Fuel Cell Industry Gains Traction

Fuel Cell Industry Gains Traction

Opportunity grows with increased desire for energy efficiency and awareness of climate change.

Any conversation about finding alternatives to fossil fuels, improving energy efficiency and reducing greenhouse gases eventually touches on the potential of fuel cells to answer those challenges.

The better conversation may be "how much of a role can they play?" because, indeed, fuel cells already are powering all sorts of products. Recent examples include the New York Power Authority selecting UTC Power to supply 12 fuel cells totaling 4.8 megawatts of power for the Freedom Tower and three other new towers under construction at the World Trade Center site, and the U.S. Post Office testing fuel cell vehicles as it explores options for a "green delivery" fleet. Additionally a wealth of R&D continues in the use of fuel cells for notebook computers, cell phones, portable power generation and more.

As a result of the increased attention, the global fuel cell industry is on an upward trajectory on multiple fronts, as pointed out in several recently released reports. Advisory firm Lux Research forecasts global commercial sales of fuel cells will reach $1.8 billion in 2012, driven primarily by applications in residential combined heat and power systems and distributed generation deployments.

General Motors shows its Chevrolet Equinox fuel cell crossover vehicle at the Philadelphia Auto Show.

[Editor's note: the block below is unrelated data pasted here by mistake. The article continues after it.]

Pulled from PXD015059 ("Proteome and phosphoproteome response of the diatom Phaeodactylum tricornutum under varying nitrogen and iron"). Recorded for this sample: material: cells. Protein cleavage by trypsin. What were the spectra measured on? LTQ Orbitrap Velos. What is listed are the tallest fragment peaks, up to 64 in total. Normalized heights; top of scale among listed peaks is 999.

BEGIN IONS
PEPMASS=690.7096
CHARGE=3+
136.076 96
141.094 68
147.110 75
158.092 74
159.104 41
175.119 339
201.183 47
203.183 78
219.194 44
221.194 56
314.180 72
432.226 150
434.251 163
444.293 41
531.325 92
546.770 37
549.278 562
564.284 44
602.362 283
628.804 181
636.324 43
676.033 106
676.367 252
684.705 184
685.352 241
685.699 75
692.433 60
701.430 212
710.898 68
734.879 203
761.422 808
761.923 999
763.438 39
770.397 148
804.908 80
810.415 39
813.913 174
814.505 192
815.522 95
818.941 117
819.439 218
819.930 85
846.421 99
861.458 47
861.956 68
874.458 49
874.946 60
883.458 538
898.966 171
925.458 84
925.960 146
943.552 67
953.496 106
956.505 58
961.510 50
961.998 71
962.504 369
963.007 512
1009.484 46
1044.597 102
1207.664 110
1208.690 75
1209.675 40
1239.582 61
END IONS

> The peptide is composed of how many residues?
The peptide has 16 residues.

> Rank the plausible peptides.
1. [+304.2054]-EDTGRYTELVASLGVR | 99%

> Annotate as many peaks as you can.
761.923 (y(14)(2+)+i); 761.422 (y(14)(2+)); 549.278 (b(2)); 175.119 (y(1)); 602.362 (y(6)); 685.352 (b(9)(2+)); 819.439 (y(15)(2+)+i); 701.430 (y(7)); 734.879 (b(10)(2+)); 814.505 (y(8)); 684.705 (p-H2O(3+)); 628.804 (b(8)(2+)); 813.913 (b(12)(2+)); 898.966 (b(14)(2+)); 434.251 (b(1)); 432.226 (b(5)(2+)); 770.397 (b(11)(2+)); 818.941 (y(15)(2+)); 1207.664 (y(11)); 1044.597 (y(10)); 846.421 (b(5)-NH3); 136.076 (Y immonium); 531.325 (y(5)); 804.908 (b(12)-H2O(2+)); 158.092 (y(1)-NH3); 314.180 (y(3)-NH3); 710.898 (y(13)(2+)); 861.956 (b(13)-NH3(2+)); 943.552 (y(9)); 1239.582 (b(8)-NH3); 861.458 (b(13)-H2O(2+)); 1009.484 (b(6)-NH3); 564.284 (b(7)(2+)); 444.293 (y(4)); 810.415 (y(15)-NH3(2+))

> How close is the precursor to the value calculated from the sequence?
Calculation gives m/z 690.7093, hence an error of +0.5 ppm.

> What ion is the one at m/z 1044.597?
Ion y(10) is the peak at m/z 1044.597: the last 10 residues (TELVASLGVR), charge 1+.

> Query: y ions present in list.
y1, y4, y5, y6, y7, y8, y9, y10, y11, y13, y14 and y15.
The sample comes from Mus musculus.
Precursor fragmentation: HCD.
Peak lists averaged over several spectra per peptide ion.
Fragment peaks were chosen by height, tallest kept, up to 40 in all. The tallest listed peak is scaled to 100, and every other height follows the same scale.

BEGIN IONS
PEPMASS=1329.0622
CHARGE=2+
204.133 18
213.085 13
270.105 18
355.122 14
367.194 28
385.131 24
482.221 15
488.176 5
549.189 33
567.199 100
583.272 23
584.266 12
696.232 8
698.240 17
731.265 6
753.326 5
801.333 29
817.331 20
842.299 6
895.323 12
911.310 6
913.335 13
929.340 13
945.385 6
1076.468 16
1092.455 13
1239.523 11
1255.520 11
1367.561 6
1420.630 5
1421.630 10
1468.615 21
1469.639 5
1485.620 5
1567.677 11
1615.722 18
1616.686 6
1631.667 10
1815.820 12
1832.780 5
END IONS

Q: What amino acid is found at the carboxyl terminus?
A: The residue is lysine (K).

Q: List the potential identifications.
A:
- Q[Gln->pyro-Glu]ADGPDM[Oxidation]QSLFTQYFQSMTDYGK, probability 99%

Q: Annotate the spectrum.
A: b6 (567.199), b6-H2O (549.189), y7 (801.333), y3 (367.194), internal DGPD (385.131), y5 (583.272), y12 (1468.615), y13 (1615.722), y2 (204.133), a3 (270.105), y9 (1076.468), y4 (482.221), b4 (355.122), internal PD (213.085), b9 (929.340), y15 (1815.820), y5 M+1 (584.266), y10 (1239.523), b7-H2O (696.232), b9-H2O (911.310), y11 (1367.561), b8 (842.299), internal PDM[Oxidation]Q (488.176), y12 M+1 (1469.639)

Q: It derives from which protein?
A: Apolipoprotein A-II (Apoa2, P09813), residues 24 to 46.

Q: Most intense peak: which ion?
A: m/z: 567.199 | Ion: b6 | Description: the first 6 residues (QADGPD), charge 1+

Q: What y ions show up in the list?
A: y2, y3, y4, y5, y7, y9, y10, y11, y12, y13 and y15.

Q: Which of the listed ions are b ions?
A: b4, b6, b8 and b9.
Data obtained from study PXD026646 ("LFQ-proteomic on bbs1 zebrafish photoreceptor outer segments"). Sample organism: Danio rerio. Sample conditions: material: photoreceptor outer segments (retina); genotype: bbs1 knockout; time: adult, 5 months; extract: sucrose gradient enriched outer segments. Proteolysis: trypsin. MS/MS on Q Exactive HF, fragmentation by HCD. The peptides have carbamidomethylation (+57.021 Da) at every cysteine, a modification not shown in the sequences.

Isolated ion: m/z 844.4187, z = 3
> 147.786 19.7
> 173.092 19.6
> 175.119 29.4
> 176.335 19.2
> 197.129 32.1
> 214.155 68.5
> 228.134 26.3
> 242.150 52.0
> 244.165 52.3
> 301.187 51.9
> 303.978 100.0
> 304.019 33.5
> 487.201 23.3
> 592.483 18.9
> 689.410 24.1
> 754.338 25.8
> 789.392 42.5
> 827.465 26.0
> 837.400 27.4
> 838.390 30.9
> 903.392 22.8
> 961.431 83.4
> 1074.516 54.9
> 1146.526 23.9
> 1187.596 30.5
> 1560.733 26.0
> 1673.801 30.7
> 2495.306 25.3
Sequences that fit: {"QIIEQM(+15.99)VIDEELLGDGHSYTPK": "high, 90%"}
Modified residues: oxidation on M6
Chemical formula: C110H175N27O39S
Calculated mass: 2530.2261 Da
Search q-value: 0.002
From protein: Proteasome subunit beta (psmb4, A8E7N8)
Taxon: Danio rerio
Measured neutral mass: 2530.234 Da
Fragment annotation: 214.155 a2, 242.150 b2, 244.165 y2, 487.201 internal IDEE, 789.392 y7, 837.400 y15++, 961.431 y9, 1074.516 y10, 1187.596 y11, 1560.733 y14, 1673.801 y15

And according to the 2007 Worldwide Fuel Cell Industry Survey, released in July, global sales grew 10% to $387 million between 2005 and 2006, and research spending was up 4% to $829 million. Jobs in the fuel cell industry grew by 22% between 2005 and 2006.

"These figures confirm fuel cells are increasing their contribution to economic and to energy security," says Robert Rose, executive director of the U.S. Fuel Cell Council. "The 22% job growth, atop a 12% increase last year, is particularly heartening."

According to the survey, which was sponsored by fuel cell associations in the United States, Canada, Europe and Japan, stationary fuel cells represent the main market focus in the United States at 30%, followed by portable at 23% and auxiliary power units for vehicles at 18%. Stationary fuel cells also were the primary market focus on a global scale, followed by vehicle drive, portable, fueling infrastructure and auxiliary power for vehicles.

"These are important times in the development of the industry," says Alastair Nimmons, a director with PricewaterhouseCoopers, which conducted the worldwide survey research. "Some early markets are opening; companies are working hard to meet customer demands for performance and cost."

Fuel cell stacks from Ballard Power Systems
Meanwhile, the National Research Council added a cautionary note on the commercialization of fuel cells in vehicles. In a congressionally mandated report, the council acknowledges the "impressive" technological advances of fuel cell and hydrogen technology over the past few years. That said, the report states that even in the best-case scenario, it will be many years before hydrogen vehicles significantly penetrate the light-duty vehicle market, and even then only with heavy subsidization. "By 2023, the total cost of fuel cell vehicles, including the cost of hydrogen fuel over a vehicle's lifetime, could become competitive with conventional vehicles," according to the National Research Council.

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